Daniel Borzutzky is a poet and translator, and the author of The Performance of Becoming Human, winner of the 2016 National Book Award for Poetry. His other books include In the Murmurs of the Rotten Carcass Economy, Memories of My Overdevelopment, and The Book of Interfering Bodies. His translation of Galo Ghigliotto’s Valdivia won the 2017 National Translation Award. Other translations include Raúl Zurita’s The Country of Planks and Song for His Disappeared Love, and Jaime Luis Huenún’s Port Trakl. He lives in Chicago and teaches in the English and Latin American and Latino Studies Departments at the University of Illinois at Chicago.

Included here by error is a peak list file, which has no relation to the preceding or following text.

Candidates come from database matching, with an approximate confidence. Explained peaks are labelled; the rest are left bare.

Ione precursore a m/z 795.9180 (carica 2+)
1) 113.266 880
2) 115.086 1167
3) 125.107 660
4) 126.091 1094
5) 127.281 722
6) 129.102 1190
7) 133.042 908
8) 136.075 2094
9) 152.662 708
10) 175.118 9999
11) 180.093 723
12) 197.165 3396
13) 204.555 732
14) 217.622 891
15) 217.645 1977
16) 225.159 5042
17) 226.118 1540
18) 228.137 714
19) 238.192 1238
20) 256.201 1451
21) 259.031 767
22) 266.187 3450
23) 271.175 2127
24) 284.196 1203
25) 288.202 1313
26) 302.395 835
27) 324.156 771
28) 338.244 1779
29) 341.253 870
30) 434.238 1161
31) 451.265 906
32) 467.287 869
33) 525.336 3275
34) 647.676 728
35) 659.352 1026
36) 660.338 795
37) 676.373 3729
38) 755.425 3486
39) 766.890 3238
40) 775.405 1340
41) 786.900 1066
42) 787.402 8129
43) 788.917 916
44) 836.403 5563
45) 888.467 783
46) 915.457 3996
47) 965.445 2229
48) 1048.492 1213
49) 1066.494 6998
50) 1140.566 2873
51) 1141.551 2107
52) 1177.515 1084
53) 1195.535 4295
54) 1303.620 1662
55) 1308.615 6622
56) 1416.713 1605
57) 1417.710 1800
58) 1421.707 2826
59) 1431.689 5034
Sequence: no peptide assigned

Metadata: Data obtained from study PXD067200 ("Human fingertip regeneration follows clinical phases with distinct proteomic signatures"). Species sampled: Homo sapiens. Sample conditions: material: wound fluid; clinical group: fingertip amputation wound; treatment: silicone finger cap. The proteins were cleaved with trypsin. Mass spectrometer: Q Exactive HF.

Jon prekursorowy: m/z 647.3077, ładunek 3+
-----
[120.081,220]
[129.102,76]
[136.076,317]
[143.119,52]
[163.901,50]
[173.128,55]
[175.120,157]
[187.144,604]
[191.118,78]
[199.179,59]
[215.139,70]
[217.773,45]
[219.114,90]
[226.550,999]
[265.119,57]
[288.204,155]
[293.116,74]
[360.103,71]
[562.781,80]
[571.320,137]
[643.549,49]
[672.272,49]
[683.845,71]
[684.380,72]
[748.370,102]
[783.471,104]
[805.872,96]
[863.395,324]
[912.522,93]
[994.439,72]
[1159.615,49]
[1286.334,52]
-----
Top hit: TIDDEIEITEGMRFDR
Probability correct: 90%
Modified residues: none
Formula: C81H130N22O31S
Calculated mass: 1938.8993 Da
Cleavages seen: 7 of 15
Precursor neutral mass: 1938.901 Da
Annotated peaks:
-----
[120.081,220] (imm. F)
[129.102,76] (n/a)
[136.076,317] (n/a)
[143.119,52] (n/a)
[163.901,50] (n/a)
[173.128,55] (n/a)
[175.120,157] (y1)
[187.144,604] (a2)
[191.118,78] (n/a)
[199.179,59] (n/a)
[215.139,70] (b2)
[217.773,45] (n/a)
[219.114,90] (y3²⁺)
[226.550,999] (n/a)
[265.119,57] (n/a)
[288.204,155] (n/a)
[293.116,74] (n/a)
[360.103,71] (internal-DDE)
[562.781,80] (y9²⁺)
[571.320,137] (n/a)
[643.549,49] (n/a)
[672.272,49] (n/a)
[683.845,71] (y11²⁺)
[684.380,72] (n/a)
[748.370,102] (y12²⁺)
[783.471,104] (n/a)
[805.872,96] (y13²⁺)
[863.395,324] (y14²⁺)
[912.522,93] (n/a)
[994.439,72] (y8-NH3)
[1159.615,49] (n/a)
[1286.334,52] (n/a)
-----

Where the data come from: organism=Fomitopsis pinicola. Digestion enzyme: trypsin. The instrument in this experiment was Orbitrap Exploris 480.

“Daniel Borzutzky’s Lake Michigan is an elegant and chilling masterpiece of dramatic speech in a tradition of activist, political poetry that encompasses works as diverse as Pablo Neruda’s Canto General and Peter Dale Scott’s Coming to Jakarta: A Poem About Terror. One of the theses embodied in its multiplicity of voices might be said to be that state-sponsored (or state-acquiescent) violence creates ghosts – ghosts who, by continued speaking, come to stand in for the people from whose histories they have been created, people who are therefore never truly dead. Technically brilliant in its use of repetition and variation, leavened with touches of embittered, and yet, in the end, resilient, drollness, Lake Michigan is an eloquent, book-length howl, a piece of political theatre staged in a no-man’s land lying somewhere between the surreal and the real.”